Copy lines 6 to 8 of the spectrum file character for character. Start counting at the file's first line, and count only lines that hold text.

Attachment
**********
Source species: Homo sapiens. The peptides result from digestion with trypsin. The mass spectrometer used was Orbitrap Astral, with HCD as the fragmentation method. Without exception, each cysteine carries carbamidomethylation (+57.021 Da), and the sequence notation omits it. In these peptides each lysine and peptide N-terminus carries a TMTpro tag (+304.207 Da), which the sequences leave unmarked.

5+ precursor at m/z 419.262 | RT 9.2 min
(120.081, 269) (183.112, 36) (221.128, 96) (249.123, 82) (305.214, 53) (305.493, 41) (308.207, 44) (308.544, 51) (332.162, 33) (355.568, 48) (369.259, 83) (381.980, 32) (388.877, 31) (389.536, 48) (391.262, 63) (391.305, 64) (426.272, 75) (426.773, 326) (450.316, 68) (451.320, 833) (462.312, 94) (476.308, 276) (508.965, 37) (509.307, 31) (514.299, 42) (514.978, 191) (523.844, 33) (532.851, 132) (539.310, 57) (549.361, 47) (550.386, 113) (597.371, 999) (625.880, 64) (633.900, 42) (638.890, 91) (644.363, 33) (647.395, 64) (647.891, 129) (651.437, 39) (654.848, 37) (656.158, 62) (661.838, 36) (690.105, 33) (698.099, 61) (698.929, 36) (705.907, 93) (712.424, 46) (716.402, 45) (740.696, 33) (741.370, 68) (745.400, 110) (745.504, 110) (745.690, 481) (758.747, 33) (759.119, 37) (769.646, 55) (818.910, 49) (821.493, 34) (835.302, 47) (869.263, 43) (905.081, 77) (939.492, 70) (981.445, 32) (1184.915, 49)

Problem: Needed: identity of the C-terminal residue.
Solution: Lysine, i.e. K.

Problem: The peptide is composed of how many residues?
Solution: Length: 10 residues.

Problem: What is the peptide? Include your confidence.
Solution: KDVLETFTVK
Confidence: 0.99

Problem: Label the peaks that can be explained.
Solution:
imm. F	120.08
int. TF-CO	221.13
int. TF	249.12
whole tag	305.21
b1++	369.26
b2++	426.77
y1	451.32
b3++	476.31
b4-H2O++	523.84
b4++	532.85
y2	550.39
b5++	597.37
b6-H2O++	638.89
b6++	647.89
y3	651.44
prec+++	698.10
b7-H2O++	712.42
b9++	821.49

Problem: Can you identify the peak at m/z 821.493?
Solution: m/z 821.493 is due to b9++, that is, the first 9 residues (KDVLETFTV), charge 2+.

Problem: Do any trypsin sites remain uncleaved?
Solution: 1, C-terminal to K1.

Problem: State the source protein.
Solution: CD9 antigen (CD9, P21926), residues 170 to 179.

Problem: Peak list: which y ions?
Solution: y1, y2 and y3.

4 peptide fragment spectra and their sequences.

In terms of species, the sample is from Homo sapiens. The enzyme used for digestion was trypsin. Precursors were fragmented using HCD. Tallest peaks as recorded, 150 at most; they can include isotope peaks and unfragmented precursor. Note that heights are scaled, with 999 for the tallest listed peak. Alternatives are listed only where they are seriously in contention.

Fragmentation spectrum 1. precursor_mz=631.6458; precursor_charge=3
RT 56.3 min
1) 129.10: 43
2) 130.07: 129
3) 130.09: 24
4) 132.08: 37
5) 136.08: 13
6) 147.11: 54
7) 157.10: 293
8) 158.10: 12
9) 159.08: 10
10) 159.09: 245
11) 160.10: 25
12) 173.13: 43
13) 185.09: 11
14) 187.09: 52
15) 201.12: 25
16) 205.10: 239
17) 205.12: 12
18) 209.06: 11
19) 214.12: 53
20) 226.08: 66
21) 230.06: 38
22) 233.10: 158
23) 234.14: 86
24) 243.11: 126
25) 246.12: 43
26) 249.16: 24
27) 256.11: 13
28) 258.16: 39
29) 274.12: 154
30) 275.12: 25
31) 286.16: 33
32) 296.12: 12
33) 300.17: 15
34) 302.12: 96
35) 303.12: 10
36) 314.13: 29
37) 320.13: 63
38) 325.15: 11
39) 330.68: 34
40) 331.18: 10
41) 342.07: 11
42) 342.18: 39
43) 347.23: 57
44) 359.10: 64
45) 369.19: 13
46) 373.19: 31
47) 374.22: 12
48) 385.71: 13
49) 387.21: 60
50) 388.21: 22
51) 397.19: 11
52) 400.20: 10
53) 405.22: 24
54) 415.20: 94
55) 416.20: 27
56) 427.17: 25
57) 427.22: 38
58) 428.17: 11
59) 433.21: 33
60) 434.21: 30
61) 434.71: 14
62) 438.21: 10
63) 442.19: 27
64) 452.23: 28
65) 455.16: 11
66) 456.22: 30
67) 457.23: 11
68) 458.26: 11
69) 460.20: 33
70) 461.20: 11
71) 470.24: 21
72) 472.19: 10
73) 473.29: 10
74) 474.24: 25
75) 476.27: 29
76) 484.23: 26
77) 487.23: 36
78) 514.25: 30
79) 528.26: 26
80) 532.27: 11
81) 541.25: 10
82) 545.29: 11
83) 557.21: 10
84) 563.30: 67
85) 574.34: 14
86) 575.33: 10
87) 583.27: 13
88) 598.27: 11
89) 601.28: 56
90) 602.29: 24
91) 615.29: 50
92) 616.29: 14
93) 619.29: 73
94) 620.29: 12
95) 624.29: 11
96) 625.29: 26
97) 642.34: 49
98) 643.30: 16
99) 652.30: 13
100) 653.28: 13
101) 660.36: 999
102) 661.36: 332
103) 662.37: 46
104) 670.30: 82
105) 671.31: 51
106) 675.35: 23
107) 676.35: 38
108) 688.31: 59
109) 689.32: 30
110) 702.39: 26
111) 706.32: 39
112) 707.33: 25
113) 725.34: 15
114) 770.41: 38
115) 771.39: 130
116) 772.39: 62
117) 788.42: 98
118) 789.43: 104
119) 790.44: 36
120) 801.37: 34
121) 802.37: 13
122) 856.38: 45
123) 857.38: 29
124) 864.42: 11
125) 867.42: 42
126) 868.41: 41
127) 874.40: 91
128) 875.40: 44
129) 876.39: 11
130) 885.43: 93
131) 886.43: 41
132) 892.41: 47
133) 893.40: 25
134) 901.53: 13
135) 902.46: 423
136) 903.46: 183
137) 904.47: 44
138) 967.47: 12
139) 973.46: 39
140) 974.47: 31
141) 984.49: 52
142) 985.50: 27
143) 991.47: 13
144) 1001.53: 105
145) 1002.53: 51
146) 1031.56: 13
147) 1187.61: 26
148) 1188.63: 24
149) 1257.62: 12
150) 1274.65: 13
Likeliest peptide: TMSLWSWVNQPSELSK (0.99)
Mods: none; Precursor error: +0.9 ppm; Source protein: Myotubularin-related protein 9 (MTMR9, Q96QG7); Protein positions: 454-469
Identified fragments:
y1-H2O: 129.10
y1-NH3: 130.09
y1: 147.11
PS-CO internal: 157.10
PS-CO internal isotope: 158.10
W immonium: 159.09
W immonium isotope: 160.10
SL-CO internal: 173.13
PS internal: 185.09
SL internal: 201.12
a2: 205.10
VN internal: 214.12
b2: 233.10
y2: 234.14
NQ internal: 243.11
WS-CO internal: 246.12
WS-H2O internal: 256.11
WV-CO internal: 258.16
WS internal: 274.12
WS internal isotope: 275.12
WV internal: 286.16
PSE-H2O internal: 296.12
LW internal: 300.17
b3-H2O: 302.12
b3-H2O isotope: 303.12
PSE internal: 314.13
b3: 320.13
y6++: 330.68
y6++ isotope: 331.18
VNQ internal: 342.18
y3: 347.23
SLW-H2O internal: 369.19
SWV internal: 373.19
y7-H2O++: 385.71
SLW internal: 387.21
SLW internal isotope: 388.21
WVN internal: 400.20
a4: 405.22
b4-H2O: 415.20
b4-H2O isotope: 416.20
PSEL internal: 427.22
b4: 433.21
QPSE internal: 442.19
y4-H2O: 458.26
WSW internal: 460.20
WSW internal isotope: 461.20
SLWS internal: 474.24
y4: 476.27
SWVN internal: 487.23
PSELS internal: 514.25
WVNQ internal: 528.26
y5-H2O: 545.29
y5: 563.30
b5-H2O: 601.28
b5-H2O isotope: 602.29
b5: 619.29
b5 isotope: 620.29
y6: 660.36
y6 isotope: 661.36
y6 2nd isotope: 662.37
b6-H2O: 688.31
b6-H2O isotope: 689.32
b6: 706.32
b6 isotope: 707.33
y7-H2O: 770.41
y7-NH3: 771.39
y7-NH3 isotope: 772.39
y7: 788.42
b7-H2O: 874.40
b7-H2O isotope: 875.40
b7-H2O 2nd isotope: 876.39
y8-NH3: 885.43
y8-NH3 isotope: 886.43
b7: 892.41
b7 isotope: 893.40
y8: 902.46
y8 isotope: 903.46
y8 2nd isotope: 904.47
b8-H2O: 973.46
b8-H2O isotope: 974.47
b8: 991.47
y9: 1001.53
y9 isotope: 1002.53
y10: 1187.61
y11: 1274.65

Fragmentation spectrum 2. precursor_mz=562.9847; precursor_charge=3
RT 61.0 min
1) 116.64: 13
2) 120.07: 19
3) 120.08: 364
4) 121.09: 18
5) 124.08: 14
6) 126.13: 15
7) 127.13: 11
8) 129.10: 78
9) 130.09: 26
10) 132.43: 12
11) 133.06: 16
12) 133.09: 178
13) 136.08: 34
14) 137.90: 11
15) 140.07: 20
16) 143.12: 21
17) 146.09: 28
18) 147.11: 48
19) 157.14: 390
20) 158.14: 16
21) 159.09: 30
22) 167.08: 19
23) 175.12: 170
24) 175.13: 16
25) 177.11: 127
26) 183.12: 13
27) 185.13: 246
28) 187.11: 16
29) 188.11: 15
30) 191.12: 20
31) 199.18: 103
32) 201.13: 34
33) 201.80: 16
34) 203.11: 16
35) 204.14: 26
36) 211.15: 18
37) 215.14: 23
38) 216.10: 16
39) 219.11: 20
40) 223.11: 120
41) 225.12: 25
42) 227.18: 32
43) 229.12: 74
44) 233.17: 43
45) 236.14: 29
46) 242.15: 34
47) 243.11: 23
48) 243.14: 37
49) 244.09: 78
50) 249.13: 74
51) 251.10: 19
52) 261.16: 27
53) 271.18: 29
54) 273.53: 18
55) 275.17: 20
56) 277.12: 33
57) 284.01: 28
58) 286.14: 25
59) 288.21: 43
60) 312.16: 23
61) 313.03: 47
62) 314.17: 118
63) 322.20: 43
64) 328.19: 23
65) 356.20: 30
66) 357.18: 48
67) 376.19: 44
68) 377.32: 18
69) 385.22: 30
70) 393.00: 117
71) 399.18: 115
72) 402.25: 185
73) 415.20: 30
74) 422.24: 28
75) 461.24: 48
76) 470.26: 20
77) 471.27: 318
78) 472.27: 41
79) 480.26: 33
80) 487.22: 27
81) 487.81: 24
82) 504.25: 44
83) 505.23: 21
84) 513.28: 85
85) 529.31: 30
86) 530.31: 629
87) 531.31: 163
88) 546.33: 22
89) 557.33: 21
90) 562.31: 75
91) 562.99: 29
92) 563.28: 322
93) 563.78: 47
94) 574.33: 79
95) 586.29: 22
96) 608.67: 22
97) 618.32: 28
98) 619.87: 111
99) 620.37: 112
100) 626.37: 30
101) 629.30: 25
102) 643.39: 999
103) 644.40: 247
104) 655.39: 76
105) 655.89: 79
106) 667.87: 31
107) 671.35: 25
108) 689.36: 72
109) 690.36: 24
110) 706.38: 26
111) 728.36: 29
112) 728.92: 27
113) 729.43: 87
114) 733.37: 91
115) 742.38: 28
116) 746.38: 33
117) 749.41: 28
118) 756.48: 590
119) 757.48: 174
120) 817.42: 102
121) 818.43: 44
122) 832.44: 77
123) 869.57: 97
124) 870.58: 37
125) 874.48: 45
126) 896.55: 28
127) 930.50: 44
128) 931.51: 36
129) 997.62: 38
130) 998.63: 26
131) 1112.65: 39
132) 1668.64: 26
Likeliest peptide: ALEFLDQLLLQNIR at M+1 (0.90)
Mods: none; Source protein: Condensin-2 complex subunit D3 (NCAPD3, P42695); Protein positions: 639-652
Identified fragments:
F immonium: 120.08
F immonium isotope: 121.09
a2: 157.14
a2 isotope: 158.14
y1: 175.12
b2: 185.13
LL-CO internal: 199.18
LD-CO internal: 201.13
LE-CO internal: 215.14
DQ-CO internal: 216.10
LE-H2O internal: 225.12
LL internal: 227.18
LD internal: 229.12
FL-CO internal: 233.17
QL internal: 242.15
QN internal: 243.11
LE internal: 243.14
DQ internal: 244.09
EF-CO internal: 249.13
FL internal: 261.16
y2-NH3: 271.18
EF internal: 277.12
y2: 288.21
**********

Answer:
Problem: The peptide is composed of how many residues?
Solution: Length: 10 residues.

Problem: What is the peptide? Include your confidence.